Texas letter carrier sues Postal Service alleging discrimination

A Texas woman has filed a lawsuit against the U.S. Postal Service, claiming discrimination.

Kimberly L. Cox filed the lawsuit in federal court in Texas on August 4, citing civil rights violations, after her employment was terminated following a work injury. Patrick R. Donahoe, as Postmaster General, is also named as a defendant.

According to the lawsuit, Cox worked as a letter carrier for the Kilgore Post Office. She claims that in July and August of 2012, she reported to Postmaster McQuiston alleged instances of discrimination against white employees by a black supervisor, but McQuiston took no action.

Cox also claims that on August 21, 2012, she sustained on-the-job injuries after tripping on a curb. Cox claims that she had three days of sick leave, but was then told to report to work and was made to sit in a room for eight hours per day.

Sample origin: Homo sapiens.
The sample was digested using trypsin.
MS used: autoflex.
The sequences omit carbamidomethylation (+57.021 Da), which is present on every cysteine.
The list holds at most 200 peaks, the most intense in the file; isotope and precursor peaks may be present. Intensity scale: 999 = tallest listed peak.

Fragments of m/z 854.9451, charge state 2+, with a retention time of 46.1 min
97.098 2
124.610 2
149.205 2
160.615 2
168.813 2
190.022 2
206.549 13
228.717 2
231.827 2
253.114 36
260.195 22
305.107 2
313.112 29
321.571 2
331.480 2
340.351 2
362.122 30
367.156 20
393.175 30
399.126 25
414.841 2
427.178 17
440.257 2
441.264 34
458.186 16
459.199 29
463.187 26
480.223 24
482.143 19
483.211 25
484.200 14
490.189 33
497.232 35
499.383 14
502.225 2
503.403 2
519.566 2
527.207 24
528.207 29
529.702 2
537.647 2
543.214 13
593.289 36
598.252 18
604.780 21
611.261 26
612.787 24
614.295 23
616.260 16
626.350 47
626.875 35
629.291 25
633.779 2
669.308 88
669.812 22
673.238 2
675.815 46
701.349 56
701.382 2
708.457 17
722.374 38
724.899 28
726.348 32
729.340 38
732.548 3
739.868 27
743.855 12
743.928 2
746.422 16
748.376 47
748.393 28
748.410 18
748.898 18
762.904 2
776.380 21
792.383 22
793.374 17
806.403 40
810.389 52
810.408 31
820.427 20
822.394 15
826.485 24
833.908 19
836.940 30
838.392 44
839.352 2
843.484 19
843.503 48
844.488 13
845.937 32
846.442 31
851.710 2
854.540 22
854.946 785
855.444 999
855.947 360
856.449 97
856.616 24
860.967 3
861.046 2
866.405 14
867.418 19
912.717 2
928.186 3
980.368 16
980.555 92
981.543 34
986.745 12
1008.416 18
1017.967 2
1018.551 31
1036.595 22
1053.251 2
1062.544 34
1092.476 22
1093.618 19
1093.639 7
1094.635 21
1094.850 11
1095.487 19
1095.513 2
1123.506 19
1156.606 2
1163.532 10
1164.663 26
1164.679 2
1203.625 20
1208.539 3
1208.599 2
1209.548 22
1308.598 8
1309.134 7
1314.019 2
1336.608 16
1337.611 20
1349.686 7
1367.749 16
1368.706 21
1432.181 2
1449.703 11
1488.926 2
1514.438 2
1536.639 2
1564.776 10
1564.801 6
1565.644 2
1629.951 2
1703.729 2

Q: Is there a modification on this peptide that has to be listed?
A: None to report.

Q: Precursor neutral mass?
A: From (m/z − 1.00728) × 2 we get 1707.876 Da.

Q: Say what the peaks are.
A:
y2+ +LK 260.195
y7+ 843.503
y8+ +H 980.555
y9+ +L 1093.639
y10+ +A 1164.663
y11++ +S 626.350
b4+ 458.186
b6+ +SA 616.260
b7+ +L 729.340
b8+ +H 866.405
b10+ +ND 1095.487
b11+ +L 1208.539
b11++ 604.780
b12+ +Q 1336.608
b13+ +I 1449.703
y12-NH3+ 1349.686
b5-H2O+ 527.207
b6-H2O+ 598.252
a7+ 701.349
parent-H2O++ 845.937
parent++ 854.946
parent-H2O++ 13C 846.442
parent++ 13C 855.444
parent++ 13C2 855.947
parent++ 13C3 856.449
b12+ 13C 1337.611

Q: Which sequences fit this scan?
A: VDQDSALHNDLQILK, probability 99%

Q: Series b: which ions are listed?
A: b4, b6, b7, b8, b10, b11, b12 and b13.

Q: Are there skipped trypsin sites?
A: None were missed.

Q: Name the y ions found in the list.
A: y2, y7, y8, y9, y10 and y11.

According to the complaint, Cox was scheduled to be off work on August 30, 2012, and she attended an estate sale, where McQuiston observed her and subsequently asked the Office of the Inspector General to investigate whether Cox exceeded her medical restrictions. On August 31, 2012, Cox claims that McQuiston placed her on emergency leave. She claims that her employment was terminated in November 2012.

The lawsuit alleges gender and race discrimination and retaliation. The lawsuit was filed in U.S. District Court for the Eastern District of Texas, Marshall Division. Cox seeks damages and attorney’s fees.

Gregory D. Jordan is an employment lawyer. To learn more, visit http://www.theaustintriallawyer.com or call 512-419-0684.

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